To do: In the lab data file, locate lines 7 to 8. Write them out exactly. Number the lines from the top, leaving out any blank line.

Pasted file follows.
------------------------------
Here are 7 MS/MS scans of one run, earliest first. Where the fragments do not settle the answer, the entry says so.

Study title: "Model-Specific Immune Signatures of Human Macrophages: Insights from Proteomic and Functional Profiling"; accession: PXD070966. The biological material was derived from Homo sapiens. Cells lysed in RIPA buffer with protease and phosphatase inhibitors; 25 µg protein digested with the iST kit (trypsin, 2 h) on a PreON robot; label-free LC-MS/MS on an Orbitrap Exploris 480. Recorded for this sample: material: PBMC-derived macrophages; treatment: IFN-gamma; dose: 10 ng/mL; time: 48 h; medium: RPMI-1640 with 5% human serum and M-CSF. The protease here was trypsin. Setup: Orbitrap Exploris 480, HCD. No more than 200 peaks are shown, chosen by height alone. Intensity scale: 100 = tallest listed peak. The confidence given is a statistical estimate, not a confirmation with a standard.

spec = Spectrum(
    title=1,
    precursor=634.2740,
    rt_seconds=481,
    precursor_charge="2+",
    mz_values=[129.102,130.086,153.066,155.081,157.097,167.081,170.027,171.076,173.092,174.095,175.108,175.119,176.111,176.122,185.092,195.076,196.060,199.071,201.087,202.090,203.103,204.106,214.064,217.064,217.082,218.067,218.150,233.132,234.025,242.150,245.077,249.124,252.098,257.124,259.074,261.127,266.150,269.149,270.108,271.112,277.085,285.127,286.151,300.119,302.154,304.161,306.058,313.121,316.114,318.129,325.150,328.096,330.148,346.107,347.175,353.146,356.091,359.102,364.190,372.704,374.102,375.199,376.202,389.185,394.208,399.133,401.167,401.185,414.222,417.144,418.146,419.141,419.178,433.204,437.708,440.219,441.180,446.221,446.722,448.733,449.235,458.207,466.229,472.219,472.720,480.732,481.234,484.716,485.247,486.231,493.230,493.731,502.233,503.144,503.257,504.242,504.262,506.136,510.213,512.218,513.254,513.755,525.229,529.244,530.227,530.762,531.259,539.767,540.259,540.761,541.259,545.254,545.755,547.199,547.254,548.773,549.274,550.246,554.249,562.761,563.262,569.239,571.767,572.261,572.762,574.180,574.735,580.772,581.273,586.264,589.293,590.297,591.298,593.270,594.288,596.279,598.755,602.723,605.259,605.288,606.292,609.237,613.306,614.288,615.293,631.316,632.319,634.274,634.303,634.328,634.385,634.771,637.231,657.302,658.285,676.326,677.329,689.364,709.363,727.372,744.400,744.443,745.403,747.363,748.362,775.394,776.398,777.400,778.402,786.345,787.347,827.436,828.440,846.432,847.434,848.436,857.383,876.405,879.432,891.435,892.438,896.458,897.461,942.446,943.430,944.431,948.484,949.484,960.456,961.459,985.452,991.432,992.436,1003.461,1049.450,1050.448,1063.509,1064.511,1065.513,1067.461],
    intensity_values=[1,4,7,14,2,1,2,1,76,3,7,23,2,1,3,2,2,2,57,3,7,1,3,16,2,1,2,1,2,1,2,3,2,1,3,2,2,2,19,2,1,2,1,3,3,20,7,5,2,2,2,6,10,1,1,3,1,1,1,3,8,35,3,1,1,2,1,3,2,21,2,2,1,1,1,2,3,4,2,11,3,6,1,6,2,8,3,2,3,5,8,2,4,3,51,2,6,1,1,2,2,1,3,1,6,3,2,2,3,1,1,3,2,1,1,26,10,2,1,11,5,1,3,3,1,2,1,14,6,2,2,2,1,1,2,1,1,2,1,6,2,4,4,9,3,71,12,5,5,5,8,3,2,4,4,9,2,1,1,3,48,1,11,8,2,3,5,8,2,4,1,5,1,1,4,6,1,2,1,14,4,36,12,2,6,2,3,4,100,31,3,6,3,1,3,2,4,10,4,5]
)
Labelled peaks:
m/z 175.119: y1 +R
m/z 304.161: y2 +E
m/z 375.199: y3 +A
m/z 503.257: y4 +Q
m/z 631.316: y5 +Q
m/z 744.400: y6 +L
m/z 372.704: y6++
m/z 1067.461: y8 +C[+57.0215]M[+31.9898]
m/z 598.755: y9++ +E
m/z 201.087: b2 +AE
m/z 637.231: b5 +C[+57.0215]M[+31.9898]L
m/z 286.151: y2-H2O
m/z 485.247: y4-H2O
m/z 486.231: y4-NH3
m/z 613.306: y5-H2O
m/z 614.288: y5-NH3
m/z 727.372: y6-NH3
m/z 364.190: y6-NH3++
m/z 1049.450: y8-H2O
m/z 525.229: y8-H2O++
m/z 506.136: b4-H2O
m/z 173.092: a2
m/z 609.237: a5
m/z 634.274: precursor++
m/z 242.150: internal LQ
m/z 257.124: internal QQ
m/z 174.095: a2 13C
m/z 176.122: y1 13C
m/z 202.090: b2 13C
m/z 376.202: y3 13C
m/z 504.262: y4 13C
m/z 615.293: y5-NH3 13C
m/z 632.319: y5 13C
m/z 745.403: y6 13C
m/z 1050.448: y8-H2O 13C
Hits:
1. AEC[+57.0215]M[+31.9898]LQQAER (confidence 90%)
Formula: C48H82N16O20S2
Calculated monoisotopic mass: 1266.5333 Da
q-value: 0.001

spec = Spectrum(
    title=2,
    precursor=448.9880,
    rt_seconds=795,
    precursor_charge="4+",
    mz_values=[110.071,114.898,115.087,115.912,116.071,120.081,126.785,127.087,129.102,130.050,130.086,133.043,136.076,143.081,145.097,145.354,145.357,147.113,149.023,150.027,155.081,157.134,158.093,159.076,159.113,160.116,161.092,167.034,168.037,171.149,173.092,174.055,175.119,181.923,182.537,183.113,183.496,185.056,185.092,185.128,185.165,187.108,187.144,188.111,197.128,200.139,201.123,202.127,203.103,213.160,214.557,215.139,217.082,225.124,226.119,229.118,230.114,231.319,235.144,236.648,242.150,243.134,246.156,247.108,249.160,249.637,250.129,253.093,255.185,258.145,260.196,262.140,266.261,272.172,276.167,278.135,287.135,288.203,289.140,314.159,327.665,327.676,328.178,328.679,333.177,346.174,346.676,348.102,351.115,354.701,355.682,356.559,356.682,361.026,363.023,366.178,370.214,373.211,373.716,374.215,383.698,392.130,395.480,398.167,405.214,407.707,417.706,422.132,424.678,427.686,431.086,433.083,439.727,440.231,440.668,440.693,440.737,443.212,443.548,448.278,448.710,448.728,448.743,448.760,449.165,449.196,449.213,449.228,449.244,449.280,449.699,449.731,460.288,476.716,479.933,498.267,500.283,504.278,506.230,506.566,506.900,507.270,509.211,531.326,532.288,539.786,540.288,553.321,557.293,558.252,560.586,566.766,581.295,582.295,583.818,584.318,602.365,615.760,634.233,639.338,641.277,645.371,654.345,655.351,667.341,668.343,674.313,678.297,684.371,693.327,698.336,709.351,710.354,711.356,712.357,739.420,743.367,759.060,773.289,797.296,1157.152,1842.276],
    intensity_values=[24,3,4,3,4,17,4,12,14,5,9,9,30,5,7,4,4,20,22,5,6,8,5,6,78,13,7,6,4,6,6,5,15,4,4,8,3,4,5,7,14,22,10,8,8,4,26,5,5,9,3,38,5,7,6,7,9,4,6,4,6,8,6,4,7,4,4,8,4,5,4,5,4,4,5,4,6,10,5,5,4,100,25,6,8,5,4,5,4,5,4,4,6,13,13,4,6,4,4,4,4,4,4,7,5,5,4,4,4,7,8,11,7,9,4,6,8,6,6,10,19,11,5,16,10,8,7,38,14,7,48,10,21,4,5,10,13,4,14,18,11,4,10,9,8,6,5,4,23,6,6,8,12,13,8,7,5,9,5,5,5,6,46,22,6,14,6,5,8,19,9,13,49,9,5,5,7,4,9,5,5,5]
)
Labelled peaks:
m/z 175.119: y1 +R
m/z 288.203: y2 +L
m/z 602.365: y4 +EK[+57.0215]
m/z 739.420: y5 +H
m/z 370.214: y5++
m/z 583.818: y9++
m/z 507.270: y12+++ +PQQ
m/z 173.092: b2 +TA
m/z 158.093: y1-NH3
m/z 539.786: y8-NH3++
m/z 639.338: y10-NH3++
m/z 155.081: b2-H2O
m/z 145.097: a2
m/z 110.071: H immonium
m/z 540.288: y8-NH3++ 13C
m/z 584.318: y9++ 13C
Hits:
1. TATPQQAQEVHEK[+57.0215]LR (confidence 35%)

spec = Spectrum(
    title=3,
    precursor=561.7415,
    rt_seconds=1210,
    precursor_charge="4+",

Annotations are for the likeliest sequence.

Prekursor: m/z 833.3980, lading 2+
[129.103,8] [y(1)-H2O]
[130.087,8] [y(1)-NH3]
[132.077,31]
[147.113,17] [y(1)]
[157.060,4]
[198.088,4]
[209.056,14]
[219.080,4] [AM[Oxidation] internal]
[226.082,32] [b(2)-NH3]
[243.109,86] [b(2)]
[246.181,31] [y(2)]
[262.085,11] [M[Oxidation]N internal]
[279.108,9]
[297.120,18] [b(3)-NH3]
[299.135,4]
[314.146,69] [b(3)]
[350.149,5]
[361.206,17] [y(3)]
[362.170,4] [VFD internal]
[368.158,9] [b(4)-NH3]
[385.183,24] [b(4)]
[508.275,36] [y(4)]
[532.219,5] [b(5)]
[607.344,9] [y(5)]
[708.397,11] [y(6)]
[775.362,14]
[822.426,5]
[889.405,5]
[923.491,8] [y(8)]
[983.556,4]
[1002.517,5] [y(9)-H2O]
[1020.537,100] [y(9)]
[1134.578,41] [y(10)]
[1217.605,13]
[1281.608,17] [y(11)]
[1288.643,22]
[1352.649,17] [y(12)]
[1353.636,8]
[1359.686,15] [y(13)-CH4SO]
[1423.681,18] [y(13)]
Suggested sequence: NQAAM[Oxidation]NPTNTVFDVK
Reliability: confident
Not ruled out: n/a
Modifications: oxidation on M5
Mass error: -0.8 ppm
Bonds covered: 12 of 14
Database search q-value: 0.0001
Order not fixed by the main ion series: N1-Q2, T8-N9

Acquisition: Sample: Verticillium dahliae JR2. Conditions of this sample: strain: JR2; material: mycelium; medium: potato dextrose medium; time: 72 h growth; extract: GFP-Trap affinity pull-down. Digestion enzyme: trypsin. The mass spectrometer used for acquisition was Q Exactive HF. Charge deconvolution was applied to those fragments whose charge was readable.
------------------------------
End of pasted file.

    precursor_charge="2+",
    mz_values=[129.102,130.086,153.066,155.081,157.097,167.081,170.027,171.076,173.092,174.095,175.108,175.119,176.111,176.122,185.092,195.076,196.060,199.071,201.087,202.090,203.103,204.106,214.064,217.064,217.082,218.067,218.150,233.132,234.025,242.150,245.077,249.124,252.098,257.124,259.074,261.127,266.150,269.149,270.108,271.112,277.085,285.127,286.151,300.119,302.154,304.161,306.058,313.121,316.114,318.129,325.150,328.096,330.148,346.107,347.175,353.146,356.091,359.102,364.190,372.704,374.102,375.199,376.202,389.185,394.208,399.133,401.167,401.185,414.222,417.144,418.146,419.141,419.178,433.204,437.708,440.219,441.180,446.221,446.722,448.733,449.235,458.207,466.229,472.219,472.720,480.732,481.234,484.716,485.247,486.231,493.230,493.731,502.233,503.144,503.257,504.242,504.262,506.136,510.213,512.218,513.254,513.755,525.229,529.244,530.227,530.762,531.259,539.767,540.259,540.761,541.259,545.254,545.755,547.199,547.254,548.773,549.274,550.246,554.249,562.761,563.262,569.239,571.767,572.261,572.762,574.180,574.735,580.772,581.273,586.264,589.293,590.297,591.298,593.270,594.288,596.279,598.755,602.723,605.259,605.288,606.292,609.237,613.306,614.288,615.293,631.316,632.319,634.274,634.303,634.328,634.385,634.771,637.231,657.302,658.285,676.326,677.329,689.364,709.363,727.372,744.400,744.443,745.403,747.363,748.362,775.394,776.398,777.400,778.402,786.345,787.347,827.436,828.440,846.432,847.434,848.436,857.383,876.405,879.432,891.435,892.438,896.458,897.461,942.446,943.430,944.431,948.484,949.484,960.456,961.459,985.452,991.432,992.436,1003.461,1049.450,1050.448,1063.509,1064.511,1065.513,1067.461],